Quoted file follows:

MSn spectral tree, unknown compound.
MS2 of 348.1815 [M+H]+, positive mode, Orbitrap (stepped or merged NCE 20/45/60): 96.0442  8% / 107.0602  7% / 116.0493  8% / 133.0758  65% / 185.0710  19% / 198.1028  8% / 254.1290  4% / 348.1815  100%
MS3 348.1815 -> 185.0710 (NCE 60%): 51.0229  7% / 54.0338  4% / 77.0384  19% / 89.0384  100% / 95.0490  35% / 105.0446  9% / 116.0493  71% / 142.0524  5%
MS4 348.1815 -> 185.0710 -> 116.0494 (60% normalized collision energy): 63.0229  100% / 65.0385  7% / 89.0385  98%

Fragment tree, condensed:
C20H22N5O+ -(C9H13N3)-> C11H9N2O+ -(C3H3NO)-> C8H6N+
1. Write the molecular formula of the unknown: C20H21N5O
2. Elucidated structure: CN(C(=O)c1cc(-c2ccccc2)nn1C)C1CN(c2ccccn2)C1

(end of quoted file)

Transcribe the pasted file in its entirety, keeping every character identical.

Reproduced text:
MSn spectral tree, unknown compound.
MS2 of 348.1815 [M+H]+, positive mode, Orbitrap (stepped or merged NCE 20/45/60): 96.0442  8% / 107.0602  7% / 116.0493  8% / 133.0758  65% / 185.0710  19% / 198.1028  8% / 254.1290  4% / 348.1815  100%
MS3 348.1815 -> 185.0710 (NCE 60%): 51.0229  7% / 54.0338  4% / 77.0384  19% / 89.0384  100% / 95.0490  35% / 105.0446  9% / 116.0493  71% / 142.0524  5%
MS4 348.1815 -> 185.0710 -> 116.0494 (60% normalized collision energy): 63.0229  100% / 65.0385  7% / 89.0385  98%

Fragment tree, condensed:
C20H22N5O+ -(C9H13N3)-> C11H9N2O+ -(C3H3NO)-> C8H6N+
1. Write the molecular formula of the unknown: C20H21N5O
2. Elucidated structure: CN(C(=O)c1cc(-c2ccccc2)nn1C)C1CN(c2ccccn2)C1